A construction loan made during completion of a building or a project. A permanent loan usually replaces this loan after completion.
A money source for a lender.
A loan which is larger than the limits set by the Federal National Mortgage Association and the Federal Home Loan Mortgage Corporation. Because jumbo loans cannot be funded by these two agencies, they usually carry a higher interest rate.
The penalty a borrower must pay when a payment is made a stated number of days after the due date.
Lease-Purchase Mortgage Loan
An alternative financing option that allows low and moderate income home buyers to lease a home with an option to buy. Each month's rent payment consists of principal, interest, taxes and insurance (PITI) payments on the first mortgage plus an extra amount that accumulates in a savings account for a down payment.
A person's financial obligations. Liabilities include long term and short term debt.
A claim upon a piece of property for the payment or satisfaction of a debt or obligation.
Lifetime Payment Cap
For an adjustable rate mortgage (ARM), a limit on the amount that payments can increase or decrease over the life of the mortgage.
Lifetime Rate Cap
For an adjustable rate mortgage (ARM), a limit on the amount that the interest rate can increase or decrease over the life of the loan. See cap.
A sum of borrowed money (principal) that is generally repaid with interest.
Loan to Value Ratio
The relationship between the amount of the mortgage loan and the appraised value of the property expressed as a percentage.
A lender's guarantee that the mortgage rate quoted will be good for a specific number of days from the day of application.
The amount a lender adds to the index on an adjustable rate mortgage to establish the adjusted interest rate.
The highest price that a buyer would pay and the lowest price a seller would accept on a property. Market value may be different from the price a property could actually be sold for at a given time.
The date on which the principal balance of a loan becomes due and payable.
MIP (Mortgage Insurance Premium)
Insurance from FHA to the lender against incurring a loss on account of the borrower's default.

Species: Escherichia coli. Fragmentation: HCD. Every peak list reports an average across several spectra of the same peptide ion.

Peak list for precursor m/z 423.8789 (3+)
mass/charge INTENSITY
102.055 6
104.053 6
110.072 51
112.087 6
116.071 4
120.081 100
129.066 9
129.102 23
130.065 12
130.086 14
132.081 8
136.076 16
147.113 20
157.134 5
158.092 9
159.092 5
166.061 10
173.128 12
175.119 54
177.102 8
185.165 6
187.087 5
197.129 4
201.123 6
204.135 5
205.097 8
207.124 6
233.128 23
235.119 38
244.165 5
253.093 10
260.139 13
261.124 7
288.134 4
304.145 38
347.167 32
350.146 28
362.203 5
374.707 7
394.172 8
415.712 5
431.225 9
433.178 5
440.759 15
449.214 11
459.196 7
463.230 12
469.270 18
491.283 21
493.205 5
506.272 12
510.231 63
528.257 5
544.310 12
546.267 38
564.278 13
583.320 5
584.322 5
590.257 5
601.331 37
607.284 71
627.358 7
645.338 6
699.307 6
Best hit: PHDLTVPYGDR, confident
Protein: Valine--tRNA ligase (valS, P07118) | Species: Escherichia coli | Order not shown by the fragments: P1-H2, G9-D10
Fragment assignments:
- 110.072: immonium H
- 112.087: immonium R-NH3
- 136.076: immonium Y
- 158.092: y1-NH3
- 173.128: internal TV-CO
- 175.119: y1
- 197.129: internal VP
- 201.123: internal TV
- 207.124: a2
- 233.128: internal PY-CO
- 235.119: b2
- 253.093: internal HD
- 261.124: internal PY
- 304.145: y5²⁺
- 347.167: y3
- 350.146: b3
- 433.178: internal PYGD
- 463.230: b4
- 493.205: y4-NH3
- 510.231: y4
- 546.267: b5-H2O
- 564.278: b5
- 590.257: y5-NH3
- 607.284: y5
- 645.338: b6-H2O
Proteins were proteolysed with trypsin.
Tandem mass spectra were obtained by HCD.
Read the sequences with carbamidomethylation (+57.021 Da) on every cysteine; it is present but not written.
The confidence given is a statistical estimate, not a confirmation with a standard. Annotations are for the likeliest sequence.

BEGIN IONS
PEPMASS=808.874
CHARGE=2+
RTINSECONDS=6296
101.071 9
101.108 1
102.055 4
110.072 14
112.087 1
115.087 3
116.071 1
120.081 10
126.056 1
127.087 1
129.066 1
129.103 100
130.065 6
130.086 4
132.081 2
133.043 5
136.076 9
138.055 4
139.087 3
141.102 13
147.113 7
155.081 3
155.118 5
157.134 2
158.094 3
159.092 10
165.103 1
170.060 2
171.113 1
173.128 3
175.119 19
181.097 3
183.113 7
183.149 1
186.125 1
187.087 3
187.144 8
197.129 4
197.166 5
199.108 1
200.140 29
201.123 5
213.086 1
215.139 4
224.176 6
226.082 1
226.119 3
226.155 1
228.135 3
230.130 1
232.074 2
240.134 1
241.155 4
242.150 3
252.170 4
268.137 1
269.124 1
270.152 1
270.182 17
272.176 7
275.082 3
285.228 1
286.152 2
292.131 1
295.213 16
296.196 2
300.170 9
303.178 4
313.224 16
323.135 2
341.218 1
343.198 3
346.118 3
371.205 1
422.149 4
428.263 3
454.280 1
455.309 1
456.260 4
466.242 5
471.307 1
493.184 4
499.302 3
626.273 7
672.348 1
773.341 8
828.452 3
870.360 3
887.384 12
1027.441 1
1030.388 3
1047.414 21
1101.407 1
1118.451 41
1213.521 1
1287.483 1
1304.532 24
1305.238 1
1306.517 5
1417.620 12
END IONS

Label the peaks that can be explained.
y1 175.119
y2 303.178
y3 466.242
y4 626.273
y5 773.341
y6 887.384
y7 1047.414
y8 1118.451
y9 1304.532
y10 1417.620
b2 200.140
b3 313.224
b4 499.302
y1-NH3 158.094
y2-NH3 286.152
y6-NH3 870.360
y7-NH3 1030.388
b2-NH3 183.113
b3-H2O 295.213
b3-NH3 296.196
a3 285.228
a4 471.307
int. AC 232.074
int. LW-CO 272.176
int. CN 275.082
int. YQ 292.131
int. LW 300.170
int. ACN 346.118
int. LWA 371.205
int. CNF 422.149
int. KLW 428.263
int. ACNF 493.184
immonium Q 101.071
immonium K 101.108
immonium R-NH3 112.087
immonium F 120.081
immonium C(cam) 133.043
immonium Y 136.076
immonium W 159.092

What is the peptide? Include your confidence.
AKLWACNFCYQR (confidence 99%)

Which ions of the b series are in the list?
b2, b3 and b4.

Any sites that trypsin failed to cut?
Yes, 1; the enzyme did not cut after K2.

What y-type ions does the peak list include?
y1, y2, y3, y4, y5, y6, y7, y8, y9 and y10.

Monthly Fixed Installment
The portion of the total monthly payment that is applied toward principal and interest. When a mortgage negatively amortizes, the monthly fixed installment does not include any amount for principal reduction and doesn't cover all of the interest. The loan balance therefore increases instead of decreasing.
A legal document that pledges a property to the lender as security for payment of a debt.
A company that originates mortgages for resale in the secondary mortgage market.
An individual or company that charges a service fee to bring borrowers and lenders together for the purpose of loan origination.
Money paid to insure the mortgage when the down payment is less than 20 percent. See private mortgage insurance, FHA mortgage insurance.
Mortgage Life Insurance
A type of term life insurance. In the event that the borrower dies while the policy is in force, the mortgage debt is automatically paid by insurance proceeds.
The borrower or homeowner.
When your monthly payments are not large enough to pay all the interest due on the loan. This unpaid interest is added to the unpaid balance of the loan. The home buyer ends up owing more than the original amount of the loan.
Net Effective Income
The borrower's gross income minus federal income tax.
Non Assumption Clause
A statement in a mortgage contract forbidding the assumption of the mortgage without the prior approval of the lender.
A legal document that obligates a borrower to repay a mortgage loan at a stated interest rate during a specified period of time.
Office of Thrift Supervision (OTS)
The regulatory and supervisory agency for federally chartered savings institutions. Formally known as Federal Home Loan Bank Board
One Year Adjustable Rate Mortgage
Mortgage where the annual rate changes yearly. The rate is usually based on movements of a published index plus a specified margin, chosen by the lender.
The fee charged by a lender to prepare loan documents, make credit checks, inspect and sometimes appraise a property; usually computed as a percentage of the face value of the loan.
A property purchase transaction in which the party selling the property provides all or part of the financing.